The Egyptian Tourism Federation (ETF) has moved to reduce the daily presence of workers in Cairo and Giza hotels by 50 percent and is committed to continue paying salaries to all workers throughout the coronavirus outbreak, with over 300 confirmed cases and 14 deaths having been recorded in the country so far.
ETF measures taken to confront the coronavirus include a donation for the purchase 160,000 kits to conduct real-time coronavirus tests for workers in the tourism sector.
The purchase of the testing kits come in addition to efforts to sanitize hotel and tourist establishments, and the ETF has contracted with two international companies specialized in the field of health and safety with the goal of sterilizing all hotels and resorts across Egypt.
Information about public health and the COVID-19 outbreak has been made available to various hotel workers.
The tourism sector is one of the most severely impacted sectors of the economy by the coronavirus outbreak, which has undermined tourism and the airline industry worldwide.
Tourism is a vital sector in Egypt. Revenue from the sector jumped to a record high of $US 12.57 billion in the financial year that ended last July.
The tourism sector also accounts for about 12% of Egypt’s gross domestic product, and Prime Minister Mostafa Madbouly said previously that losses to EgyptAir caused by the country’s flight suspension would reach LE 2.25 billion.
“We know that the decisions are tough and not easy, and we know that there are big losses for many sectors,” the Prime Minister said during a press conference after announcing the March 19-March 31 flight suspension.
He continued: “We have to get prepared when flights return to receive tourists.”
The Ministry of Tourism and Antiquities on Saturday announced that all museums and archaeological sites in Egypt will be closed from March 23 until March 31. On Friday, Egypt’s Hurghada International Airports saw the departure of “thousands” of European tourists on empty planes, which were allowed to enter to organize return flights for foreigners stranded in Egypt after the flight ban announcement.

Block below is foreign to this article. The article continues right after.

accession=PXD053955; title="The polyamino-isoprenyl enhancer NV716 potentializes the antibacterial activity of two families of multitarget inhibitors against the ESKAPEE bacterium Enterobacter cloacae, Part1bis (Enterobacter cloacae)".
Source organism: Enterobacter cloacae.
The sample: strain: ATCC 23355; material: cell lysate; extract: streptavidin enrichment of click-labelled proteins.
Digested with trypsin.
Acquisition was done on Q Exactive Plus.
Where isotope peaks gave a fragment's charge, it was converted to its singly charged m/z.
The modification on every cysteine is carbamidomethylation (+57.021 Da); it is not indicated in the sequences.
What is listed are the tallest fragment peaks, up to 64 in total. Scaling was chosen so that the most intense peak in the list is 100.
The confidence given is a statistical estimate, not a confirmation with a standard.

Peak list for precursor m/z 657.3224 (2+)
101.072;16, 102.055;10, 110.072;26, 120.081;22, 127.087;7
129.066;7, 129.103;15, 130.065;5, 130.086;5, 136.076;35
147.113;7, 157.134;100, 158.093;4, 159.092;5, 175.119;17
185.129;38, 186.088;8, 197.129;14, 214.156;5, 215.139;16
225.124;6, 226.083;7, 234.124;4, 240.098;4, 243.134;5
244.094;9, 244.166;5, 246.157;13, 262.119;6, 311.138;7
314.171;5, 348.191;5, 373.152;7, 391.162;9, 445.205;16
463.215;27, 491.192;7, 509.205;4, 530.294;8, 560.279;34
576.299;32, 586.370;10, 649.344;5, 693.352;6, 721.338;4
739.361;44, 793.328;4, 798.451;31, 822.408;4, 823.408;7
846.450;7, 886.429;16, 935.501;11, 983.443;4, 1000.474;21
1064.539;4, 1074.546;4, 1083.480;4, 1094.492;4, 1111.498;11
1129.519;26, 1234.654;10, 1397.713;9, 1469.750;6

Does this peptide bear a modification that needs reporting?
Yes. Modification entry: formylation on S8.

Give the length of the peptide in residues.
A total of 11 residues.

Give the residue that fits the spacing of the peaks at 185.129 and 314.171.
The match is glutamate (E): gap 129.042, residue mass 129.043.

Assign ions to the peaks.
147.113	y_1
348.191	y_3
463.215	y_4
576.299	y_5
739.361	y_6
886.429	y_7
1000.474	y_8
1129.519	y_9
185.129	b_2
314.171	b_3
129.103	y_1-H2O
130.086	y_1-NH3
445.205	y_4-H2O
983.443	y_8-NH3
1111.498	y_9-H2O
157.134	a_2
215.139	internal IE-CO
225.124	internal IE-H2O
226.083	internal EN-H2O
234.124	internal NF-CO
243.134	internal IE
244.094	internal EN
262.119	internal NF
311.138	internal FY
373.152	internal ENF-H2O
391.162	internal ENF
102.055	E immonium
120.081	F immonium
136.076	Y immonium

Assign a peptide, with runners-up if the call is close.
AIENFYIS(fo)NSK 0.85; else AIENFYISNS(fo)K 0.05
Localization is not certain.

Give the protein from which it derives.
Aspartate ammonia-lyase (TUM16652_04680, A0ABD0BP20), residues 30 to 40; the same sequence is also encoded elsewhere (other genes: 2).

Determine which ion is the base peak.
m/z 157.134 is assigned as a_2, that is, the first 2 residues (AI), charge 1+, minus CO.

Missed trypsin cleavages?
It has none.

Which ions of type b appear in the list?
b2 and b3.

Two days before the flight suspension went into effect, Red Sea governor Amr Hanafi announced that he would suspend domestic tourism in the area and implement new measures to combat the spread of the coronavirus, including isolating workers in the tourism sector at hotels, tourist villages, bazaars and restaurants and placing them under quarantine for 14 days.
Harsh measures have also been imposed in Daqahlia Governorate to contain the outbreak of the virus, with at least 300 families having been placed under quarantine.
During the suspension period, awareness sessions will be held for employees at museums and tourist sites on ways to prevent the spread of the virus, according to a statement from the Tourism and Antiquities Ministry.
Egypt also shut down schools for two weeks starting March 15, suspended Friday prayers and congregational prayers in mosques nationwide as of Saturday, March 21, and moved to close churches that same day.
Over the weekend, Egypt confirmed 33 new coronavirus cases and four additional deaths, bringing the total number of cases confirmed so far in the country to 327.
The new deaths included a 51-year-old woman, an 80-year-old man, a 73-year-old man, and a 56-year-old man, according to Health Ministry Spokesperson Khaled Megahed.
At least 14 people have died from the virus in Egypt.
They include a 78-year-old Italian national, a 70-year-old Egyptian from Cairo Governorate, a 72-year-old German national who passed away in Luxor Governorate, a 50-year-old Egyptian man from Daqahlia Governorate, a 60-year-old Egyptian woman from Daqahlia, a 60-year-old German tourist who tested positive in the Red Sea resort town of Hurghada after having traveled in Luxor, a 68-year-old man who died in an isolation hospital in Giza governorate, a 60-year-old Egyptian national who had returned from Italy, a 68-year-old Egyptian woman, and a 75-year-old Egyptian man from Giza Governorate.
Major Generals Shafie Abdel-Halim Dawood and Khaled Shaltout have also succumbed to the virus.
Image courtesy of Egypt’s Ministry of Tourism and Culture